- Open Access
Exome sequencing: the expert view
Genome Biology volume 12, Article number: 128 (2011)
To complement our special issue on exome sequencing, Genome Biology asked several leaders in the field for their views on this new approach. Leslie G Biesecker (LGB), Jim C Mullikin (JM) and Kevin V Shianna (KVS) discuss the reasons for the popularity of exome sequencing and its contribution to genomics.
How can exome sequencing contribute to our understanding of the dynamic nature of the genome?
Exomes are ideal to help us understand high-penetrance allelic variation and its relationship to phenotype. Because exomes focus on exons, which include coding regions of genes, and because most high-penetrance (Mendelian or nearly so) variation is mediated by non-synonymous, frameshifting and canonical splice variation, exomes are ideal for studying the relationship of such variation to health and disease.
Sequencing using any approach is still in its early days, but it is clear that exome sequencing will often lead to the identification of the causative variant for Mendelian diseases. This should not be surprising given that we know that most mutations causing Mendelian disease are exonic. That said, there are clear limitations even for Mendelian disease. Structural variations (SVs), which are also important for Mendelian disease, are not easily detected using an exome approach. How well exome sequencing may do for complex traits is an entirely open question since we do not know what kinds of mutations are important there, but it is possible they are more often regulatory than for Mendelian disease.
How much has exome sequencing been driven by cost alone?
Cost is a huge factor - every day we ask ourselves the question, 'Would we rather have six samples analyzed by whole exome sequencing (WES) or one by whole genome sequencing (WGS)?' Our current, fully loaded price for a WGS is six times that of a WES assay - a ratio that has changed surprisingly little in the past 2 years. Which study one should use depends on the biomedical question that is being asked. If it is primarily a genotype-phenotype question, and the putative variant is high penetrance, then it is crucial to increase our statistical power by increasing our N, so exomes provide a big advantage here. If the question is different, it could be that a smaller number of WGS interrogations would be more effective. WES and WGS are tools - one has to select the optimal tool considering the biomedical question and the available resources.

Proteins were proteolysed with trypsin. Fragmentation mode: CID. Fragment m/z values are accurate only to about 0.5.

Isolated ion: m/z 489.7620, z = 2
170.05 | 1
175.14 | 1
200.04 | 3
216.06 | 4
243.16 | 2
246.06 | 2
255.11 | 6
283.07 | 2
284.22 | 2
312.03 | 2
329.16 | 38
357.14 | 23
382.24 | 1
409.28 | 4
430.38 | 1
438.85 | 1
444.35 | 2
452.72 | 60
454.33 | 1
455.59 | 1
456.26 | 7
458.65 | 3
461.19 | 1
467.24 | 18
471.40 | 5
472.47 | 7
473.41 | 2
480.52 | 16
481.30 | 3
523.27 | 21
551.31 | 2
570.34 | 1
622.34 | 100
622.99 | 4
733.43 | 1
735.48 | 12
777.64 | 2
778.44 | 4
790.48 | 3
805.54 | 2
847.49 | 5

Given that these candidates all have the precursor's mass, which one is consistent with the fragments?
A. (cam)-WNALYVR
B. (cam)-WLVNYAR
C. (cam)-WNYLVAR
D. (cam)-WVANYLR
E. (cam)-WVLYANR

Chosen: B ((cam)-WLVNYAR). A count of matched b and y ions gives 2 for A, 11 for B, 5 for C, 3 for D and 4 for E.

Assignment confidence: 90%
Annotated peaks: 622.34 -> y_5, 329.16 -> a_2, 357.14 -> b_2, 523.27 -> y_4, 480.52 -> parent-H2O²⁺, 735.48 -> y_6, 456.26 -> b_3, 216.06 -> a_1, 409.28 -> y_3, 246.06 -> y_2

The lower cost of exome sequencing is probably the primary driver for its increased use, but a related and equally important factor is how much longer it takes to generate whole genome sequence data. As the cost of sequencing drops and the data generation per run increases, the cost and time required for WGS will become more similar to that for WES.
What are the major limitations of exome sequencing?
We are unable to interrogate many variants that may be important for controlling gene transcriptional regulation or splicing. Also, our current understanding of the genome limits our exome interrogation - nucleotides in regions of the genome not currently recognized to be a gene will be missed by exome approaches. Finally, exomes may not be ideal for understanding structural variation in genomes.
The major limitation of exome sequencing may be the inability to comprehensively represent genomic SVs. Many groups have designed algorithms that use a read depth or read pair-based approach for predicting structural variation; however, these approaches are not very efficient at identifying SVs with exome data. Another approach uses a split read method, but this will not be comprehensive and will miss many of the SVs. Another key limitation is that parts of the genome that we do not already recognize as functional are not included. Thus, WES will only find variants when they are in a part of the genome that we are familiar with. If a variant sits in a distal regulatory element and has a major impact on a trait, it will be completely missed. How important this will turn out to be is yet to be determined.